Transaction cost analysis
There has been a rapid increase in the demand for transaction cost analysis (TCA) to establish the actual cost of doing business. This was initially driven by the underlying client/plan sponsor, but increasingly is also being demanded by asset managers themselves, as they seek validation that they are executing clients’ business at competitive rates. Interestingly, the requirement to validate said pricing may broaden further as potential regulatory changes may necessitate an independent validation of efficient execution.
Many of the firms involved in offering such services have grown their product offering out of the equity space, and in selecting a suitable agent to provide such services, it is very important that they have a good understanding of the above issues and reflect such in their valuation methodology. For day-to-day trading it is a comparatively simple process, simply using a time stamp at point of execution and comparing that execution price with a reference rate (provided that reference rate is an accurate reflection of where the market actually is!).
Measuring the opportunity cost in executing against a benchmark is more complex, but the correct methodology would be to use a time-weighted average price (TWAP) over the period between when the order was given to your bank and the associated actual fixing time. So in the event that a client were required to pass its orders 30 minutes before the fix, the TWAP would be run for that 30-minute time frame, ideally monitoring pricing using a number of independent sources. It will then calculate what that opportunity cost actually is.
Of course, transaction cost analysis tools only identify that the client may have a problem with the basis on which their foreign exchange is executed. They do not address the issue of how they might change this process or behaviour to ensure they do receive optimal service and pricing.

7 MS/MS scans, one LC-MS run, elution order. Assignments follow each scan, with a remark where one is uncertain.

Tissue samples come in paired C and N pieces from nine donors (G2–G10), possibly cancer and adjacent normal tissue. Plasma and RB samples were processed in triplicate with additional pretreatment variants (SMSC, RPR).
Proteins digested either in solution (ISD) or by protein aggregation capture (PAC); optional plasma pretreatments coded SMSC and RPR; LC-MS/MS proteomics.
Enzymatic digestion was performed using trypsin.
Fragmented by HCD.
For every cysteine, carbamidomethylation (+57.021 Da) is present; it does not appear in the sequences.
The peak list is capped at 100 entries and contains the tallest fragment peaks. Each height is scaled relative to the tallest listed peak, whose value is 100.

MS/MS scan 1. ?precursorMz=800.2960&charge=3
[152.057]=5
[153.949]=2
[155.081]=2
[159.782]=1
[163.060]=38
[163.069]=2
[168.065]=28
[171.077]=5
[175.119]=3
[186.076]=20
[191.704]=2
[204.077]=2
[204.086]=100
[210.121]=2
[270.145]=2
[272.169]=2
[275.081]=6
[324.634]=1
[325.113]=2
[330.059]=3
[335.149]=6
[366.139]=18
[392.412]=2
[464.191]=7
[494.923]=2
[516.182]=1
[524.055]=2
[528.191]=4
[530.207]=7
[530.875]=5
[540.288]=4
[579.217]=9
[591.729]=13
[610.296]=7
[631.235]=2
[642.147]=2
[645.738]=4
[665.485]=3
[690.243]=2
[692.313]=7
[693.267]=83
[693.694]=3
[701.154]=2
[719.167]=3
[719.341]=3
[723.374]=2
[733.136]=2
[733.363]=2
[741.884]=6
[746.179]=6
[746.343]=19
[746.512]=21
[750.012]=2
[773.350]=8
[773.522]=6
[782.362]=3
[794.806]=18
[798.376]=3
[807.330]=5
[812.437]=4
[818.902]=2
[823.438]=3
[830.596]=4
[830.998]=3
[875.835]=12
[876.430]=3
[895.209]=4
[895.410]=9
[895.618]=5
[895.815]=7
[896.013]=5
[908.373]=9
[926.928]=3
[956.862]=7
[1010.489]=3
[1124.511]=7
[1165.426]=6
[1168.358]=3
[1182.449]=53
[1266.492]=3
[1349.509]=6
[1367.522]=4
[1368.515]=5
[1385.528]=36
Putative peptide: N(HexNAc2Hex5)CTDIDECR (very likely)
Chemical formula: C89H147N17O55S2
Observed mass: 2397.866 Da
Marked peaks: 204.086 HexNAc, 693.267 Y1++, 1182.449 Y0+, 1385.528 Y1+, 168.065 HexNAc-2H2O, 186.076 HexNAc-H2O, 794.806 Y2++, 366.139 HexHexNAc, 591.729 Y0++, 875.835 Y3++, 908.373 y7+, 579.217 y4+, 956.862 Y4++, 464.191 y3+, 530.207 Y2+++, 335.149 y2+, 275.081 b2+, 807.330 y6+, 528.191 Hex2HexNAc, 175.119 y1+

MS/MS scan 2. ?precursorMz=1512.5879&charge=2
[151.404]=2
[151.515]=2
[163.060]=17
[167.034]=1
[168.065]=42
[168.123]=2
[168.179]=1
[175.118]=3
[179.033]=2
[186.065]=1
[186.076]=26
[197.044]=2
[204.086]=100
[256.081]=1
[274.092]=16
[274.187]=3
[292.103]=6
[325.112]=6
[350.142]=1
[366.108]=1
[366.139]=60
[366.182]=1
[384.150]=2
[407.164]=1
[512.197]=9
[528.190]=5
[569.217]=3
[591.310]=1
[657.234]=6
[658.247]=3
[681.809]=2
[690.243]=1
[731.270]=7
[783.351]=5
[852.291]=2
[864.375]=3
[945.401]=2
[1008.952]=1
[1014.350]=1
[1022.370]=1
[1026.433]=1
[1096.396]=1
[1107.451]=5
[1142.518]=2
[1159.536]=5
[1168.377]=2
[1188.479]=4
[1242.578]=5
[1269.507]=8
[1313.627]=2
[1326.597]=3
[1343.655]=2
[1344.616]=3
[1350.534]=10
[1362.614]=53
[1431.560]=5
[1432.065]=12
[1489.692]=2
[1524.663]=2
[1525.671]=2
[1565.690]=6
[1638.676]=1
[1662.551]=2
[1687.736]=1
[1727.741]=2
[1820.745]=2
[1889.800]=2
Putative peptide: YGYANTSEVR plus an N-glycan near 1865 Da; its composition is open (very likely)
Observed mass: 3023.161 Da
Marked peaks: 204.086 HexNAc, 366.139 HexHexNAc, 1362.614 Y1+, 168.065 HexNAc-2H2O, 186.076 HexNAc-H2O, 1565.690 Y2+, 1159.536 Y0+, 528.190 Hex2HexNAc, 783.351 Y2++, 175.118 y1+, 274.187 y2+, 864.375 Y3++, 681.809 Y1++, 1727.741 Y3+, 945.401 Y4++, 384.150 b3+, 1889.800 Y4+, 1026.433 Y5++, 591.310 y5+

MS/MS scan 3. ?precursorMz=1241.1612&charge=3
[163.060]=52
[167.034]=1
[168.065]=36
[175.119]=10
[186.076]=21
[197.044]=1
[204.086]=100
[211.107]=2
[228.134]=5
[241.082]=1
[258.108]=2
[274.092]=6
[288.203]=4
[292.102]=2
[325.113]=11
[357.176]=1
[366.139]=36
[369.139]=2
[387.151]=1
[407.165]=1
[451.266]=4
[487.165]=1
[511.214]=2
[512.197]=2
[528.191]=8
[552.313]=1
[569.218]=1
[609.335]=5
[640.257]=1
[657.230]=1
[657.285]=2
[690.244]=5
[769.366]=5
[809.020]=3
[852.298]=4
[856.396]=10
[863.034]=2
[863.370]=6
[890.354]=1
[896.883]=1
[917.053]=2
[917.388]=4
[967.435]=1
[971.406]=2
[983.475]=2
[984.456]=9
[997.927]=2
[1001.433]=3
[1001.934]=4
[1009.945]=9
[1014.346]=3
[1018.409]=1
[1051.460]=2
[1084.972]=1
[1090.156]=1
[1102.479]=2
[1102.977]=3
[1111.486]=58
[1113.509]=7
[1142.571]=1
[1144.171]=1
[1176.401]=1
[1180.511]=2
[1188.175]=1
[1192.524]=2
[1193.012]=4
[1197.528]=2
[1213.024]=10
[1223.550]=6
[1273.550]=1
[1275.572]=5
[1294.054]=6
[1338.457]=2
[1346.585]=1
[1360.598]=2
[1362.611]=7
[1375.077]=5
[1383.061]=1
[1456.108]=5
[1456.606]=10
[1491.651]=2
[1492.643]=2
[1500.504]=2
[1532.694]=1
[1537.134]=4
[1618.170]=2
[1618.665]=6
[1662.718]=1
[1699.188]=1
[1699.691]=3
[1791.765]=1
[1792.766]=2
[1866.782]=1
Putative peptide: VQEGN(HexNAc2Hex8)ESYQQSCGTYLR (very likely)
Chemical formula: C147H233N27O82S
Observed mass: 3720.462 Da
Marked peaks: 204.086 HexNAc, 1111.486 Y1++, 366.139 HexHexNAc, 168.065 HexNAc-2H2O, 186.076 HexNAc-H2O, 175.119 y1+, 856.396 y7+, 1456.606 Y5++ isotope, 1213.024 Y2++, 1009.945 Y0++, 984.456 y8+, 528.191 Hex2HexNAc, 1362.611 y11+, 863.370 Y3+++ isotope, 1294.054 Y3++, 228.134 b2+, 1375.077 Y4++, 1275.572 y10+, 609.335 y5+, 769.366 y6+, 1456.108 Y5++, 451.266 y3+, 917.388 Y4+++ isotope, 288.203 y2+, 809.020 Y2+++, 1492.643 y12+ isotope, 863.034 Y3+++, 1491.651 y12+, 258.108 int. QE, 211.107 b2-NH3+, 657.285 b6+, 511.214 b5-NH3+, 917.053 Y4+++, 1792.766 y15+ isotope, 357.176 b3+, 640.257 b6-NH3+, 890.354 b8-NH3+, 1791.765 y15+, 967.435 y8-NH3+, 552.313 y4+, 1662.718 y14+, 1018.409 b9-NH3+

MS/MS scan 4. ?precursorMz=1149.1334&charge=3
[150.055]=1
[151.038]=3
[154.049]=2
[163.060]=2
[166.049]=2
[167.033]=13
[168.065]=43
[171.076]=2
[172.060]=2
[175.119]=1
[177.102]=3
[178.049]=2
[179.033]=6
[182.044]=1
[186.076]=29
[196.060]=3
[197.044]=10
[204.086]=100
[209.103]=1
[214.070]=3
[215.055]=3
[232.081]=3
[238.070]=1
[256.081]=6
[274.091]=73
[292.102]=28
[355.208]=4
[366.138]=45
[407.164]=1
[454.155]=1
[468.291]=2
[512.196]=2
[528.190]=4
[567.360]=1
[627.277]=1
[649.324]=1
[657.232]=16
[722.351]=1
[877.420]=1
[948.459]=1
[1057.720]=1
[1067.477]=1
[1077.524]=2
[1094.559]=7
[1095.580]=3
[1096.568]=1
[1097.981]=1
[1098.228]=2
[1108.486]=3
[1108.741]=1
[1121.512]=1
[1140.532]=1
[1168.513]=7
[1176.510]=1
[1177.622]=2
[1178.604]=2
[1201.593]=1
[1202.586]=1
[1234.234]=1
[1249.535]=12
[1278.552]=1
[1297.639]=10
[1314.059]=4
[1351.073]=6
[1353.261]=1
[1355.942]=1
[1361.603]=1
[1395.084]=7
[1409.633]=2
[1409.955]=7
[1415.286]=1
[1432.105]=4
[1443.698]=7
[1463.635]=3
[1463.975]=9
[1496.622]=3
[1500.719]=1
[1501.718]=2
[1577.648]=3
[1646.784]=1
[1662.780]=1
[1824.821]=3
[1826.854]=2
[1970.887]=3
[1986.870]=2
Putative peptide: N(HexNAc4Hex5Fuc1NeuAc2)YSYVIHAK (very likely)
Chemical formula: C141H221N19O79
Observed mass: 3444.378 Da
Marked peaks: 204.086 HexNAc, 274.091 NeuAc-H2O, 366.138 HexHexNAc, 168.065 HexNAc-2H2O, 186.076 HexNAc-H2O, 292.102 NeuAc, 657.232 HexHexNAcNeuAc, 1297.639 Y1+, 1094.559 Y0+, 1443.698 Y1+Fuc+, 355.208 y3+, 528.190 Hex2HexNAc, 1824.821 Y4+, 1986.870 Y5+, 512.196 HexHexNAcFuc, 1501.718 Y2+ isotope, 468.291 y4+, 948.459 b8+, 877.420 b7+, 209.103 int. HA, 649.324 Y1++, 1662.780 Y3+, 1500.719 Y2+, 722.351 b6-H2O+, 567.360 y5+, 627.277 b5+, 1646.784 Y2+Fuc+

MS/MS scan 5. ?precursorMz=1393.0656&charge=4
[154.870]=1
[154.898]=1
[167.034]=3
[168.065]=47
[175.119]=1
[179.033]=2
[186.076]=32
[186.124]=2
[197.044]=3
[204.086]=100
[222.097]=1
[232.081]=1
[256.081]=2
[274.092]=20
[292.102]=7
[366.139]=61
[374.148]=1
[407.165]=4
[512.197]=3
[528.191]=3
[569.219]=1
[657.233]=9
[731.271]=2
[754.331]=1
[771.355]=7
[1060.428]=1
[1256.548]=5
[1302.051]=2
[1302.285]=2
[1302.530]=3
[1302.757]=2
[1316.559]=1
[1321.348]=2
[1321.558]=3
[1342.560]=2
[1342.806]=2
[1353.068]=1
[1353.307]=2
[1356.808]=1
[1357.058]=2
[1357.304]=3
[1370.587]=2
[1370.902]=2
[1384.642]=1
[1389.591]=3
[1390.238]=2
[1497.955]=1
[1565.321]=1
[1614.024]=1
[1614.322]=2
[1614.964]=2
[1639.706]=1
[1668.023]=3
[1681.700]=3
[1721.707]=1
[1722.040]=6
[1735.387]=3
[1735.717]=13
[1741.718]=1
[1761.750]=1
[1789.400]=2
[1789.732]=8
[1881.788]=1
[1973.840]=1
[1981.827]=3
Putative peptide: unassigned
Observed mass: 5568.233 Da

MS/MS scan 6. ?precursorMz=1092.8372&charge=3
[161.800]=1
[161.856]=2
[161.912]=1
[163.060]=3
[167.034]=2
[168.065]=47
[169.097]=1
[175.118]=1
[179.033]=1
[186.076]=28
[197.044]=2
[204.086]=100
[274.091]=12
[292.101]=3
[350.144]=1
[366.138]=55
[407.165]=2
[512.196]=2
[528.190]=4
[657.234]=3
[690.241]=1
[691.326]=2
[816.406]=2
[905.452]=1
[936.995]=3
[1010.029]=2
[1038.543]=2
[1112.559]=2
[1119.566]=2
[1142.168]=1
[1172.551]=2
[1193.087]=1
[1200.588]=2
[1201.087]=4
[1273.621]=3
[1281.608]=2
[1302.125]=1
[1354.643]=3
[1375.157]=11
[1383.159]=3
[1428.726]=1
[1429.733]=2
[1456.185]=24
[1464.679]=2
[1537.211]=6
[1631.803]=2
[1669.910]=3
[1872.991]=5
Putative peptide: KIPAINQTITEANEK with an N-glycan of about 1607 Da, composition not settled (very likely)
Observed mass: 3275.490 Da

The fact that your counterparty banks cover business in this way, as described above, ahead of a benchmark fixing point, would clearly infer that the logical suggestion would be to ask an institution to price your business using the same methodology, rather than at the benchmark fixing point. This would dispense with the need to use that benchmark reference point entirely and the execution and valuation point would then be the sum of the TWAP in the 30-minute period immediately preceding the hour.
This would achieve two important objectives: firstly, the client would receive the actual cost associated with the execution, whilst secondly minimizing the slippage between the two points. Execution would therefore need to be transparent and reportable. The time window should by limited to 30 minutes only, and I would suggest that the benchmark is fixed earlier in the trading day, away from the 4pm benchmark, to optimize liquidity and reduce pricing skew given the weight of order flow at that time in a less liquid market. Obviously this would involve asset managers in re-papering their client agreements to reflect such changes and ensuring that their administrators had access to the same TWAP data for fund valuation purposes. The subsequent TCA analysis would then simply validate this process, using the same methodology, and any small variance would be subject to differences in reference rates over the relevant TWAP.
Paul Duprey was previously a managing director in global banking and markets at HSBC, with global responsibility for all the foreign exchange flow emanating from its global and local custody business. Earlier this year he set up an independent consultancy business to assist clients with all matters foreign exchange-related. email@example.com